People have been asking me to teach on Revelation for more than five years and I have always avoided doing so until now. John Calvin, the great Reformer, wrote wise and perceptive commentaries on almost every book of the Bible. But he never wrote a commentary on Revelation. It is often the last book Reformed theologians will teach and write upon. And because it is such a different kind of writing than we are used to today, it can scare us away from studying it.
But the book’s introduction and conclusion tell us that hearing and doing the book will bring blessing. “Blessed is the one who reads aloud the words of this prophecy, and blessed are those who hear, and who keep what is written in it, for the time is near” (1:3). “Blessed is the one who keeps the words of the prophecy of this book” (22:7).
The Hebrew Scriptures were collected into three different groups: the Torah (Books of Moses), Prophets (Joshua, Judges, Samuel, Kings, Isaiah, Jeremiah, Ezekiel, and the Twelve), and Writings (Psalms, Job, Proverbs, Ruth, etc). This is the order Jesus read the Scriptures. The seams between the sections then are Deuteronomy and Joshua, Malachi and Psalms.
Let’s look at those seams for a moment:
Deuteronomy’s conclusion describes Joshua as “full of the Spirit of wisdom” (34:9). Joshua, the namesake of the first book of the Prophets, is not described as a prophet, but as a wisdom teacher. A wisdom teacher is someone who studies and teaches Scripture. Joshua begins with comments like: “This Book of the Law (Hebrew: Torah) shall not depart from your mouth, but you shall meditate on it day and night, so that you may be careful to do according to all that is written in it. For then you will make your way prosperous, and then you will have good success” (1:8). There is blessing from reading aloud and doing Scripture. This is the same thing Revelation teaches us.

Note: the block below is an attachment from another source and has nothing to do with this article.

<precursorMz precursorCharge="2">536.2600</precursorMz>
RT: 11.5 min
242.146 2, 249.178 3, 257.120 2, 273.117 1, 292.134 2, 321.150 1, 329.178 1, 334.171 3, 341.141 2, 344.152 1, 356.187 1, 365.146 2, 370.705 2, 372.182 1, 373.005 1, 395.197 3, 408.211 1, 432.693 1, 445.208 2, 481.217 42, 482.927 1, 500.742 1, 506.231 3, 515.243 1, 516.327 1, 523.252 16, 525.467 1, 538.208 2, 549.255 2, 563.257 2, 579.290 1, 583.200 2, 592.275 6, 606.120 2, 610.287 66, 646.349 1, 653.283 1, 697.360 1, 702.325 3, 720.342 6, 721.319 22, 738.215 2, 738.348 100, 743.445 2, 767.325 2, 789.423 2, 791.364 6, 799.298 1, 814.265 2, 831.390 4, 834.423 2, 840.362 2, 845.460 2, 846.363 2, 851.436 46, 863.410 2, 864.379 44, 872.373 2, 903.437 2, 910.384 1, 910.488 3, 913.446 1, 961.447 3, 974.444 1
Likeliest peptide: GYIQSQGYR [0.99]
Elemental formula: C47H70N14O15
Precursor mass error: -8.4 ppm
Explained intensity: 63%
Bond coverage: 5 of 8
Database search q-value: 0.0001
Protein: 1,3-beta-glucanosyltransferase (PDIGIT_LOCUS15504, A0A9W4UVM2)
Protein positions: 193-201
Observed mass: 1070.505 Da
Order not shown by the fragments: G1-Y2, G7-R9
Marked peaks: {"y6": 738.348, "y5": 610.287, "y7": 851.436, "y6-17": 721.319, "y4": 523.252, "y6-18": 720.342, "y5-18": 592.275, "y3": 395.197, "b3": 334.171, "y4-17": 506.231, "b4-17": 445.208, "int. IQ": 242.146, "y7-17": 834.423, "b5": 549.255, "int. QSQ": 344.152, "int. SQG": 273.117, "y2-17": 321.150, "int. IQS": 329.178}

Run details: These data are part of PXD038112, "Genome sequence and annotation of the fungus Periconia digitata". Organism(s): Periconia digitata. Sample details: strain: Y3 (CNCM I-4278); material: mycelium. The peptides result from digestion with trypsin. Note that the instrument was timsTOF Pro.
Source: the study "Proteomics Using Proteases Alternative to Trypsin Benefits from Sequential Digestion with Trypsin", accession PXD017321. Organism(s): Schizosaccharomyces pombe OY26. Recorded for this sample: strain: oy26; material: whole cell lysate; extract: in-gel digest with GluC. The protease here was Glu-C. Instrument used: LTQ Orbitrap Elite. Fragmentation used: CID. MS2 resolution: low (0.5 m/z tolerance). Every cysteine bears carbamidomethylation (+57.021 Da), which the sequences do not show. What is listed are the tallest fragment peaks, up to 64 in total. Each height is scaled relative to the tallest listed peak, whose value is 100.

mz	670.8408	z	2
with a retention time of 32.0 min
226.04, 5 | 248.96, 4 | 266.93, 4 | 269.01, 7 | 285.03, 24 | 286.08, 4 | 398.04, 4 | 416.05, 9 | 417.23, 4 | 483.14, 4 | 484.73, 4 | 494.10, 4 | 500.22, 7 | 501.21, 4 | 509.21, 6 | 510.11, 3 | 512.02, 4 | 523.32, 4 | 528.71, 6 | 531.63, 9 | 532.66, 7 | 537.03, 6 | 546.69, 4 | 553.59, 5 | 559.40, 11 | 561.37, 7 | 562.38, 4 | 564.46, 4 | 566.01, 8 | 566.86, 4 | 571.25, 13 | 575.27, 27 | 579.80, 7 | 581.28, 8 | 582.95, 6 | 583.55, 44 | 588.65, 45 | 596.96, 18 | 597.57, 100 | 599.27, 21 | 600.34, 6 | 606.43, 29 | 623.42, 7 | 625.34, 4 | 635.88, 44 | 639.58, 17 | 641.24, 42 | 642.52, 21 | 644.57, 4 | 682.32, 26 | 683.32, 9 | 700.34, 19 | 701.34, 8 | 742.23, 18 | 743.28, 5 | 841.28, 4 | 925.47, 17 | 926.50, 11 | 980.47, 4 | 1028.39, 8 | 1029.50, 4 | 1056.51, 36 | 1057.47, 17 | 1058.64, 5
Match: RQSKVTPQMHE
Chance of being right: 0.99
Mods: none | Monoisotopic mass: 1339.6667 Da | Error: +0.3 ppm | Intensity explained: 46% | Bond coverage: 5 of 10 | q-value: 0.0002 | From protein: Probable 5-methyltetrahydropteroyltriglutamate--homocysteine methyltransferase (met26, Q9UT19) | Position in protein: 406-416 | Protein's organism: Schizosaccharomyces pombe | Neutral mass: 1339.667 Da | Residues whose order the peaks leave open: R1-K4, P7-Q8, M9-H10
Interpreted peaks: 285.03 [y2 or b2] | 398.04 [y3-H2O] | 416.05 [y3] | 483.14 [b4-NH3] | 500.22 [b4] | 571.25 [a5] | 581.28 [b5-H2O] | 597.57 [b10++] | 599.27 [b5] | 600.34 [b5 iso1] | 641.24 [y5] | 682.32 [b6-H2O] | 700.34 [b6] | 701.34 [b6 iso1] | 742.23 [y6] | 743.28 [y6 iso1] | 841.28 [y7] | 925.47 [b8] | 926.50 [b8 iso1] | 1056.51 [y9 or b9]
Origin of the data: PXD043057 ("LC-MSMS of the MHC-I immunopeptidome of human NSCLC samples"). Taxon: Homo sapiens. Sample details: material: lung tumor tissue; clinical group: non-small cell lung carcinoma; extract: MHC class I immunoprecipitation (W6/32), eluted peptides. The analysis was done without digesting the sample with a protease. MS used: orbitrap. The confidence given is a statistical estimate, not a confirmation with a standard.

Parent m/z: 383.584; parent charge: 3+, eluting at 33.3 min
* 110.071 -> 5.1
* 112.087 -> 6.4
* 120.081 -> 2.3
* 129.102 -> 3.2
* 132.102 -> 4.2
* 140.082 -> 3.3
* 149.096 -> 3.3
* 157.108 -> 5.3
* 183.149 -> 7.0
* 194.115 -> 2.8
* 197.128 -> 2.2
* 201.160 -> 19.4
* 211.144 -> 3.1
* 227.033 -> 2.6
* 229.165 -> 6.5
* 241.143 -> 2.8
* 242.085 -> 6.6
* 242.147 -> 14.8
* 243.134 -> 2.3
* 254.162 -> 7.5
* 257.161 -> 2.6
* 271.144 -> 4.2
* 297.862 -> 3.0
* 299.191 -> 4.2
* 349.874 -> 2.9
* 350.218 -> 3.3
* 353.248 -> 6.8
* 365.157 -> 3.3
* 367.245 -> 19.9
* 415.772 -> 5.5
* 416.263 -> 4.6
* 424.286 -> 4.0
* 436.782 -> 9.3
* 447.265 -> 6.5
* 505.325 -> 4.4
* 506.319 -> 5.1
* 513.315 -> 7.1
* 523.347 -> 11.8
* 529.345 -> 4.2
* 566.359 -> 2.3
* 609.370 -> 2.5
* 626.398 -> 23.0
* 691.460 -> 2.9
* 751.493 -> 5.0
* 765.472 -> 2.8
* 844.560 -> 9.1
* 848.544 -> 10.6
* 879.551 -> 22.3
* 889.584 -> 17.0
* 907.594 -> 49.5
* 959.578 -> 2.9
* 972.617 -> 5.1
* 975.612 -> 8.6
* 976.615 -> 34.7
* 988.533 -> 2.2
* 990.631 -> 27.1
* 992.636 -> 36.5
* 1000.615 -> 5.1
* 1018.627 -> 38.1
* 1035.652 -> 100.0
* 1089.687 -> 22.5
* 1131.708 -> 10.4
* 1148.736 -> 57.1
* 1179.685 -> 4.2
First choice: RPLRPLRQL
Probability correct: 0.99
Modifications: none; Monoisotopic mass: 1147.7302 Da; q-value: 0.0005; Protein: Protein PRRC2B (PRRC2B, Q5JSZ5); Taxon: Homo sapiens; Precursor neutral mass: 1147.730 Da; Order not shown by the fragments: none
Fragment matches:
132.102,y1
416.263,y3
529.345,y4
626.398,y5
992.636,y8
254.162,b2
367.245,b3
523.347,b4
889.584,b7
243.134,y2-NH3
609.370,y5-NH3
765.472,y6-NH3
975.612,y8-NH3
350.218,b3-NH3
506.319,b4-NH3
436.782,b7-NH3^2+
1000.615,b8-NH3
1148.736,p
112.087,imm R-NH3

Malachi’s conclusion says, “Remember the law (Hebrew: Torah) of my servant Moses, the statutes and rules that I commanded him at Horeb for all Israel” (4:4). And Psalm 1 begins: “Blessed is the man who walks not in the counsel of the wicked, nor stands in the way of sinners, nor sits in the seat of scoffers; but his delight is in the law (Hebrew: Torah) of the Lord, and on his law he meditates day and night” (1:1-2). Again there is blessing in meditating day and night on Scripture and doing it.
Scripture was written so that you would read it aloud day and night and keep it. God’s word is sharper than any two-edged sword. Don’t let that scare you away from studying it. Blessed is the one who hears and does the word of God.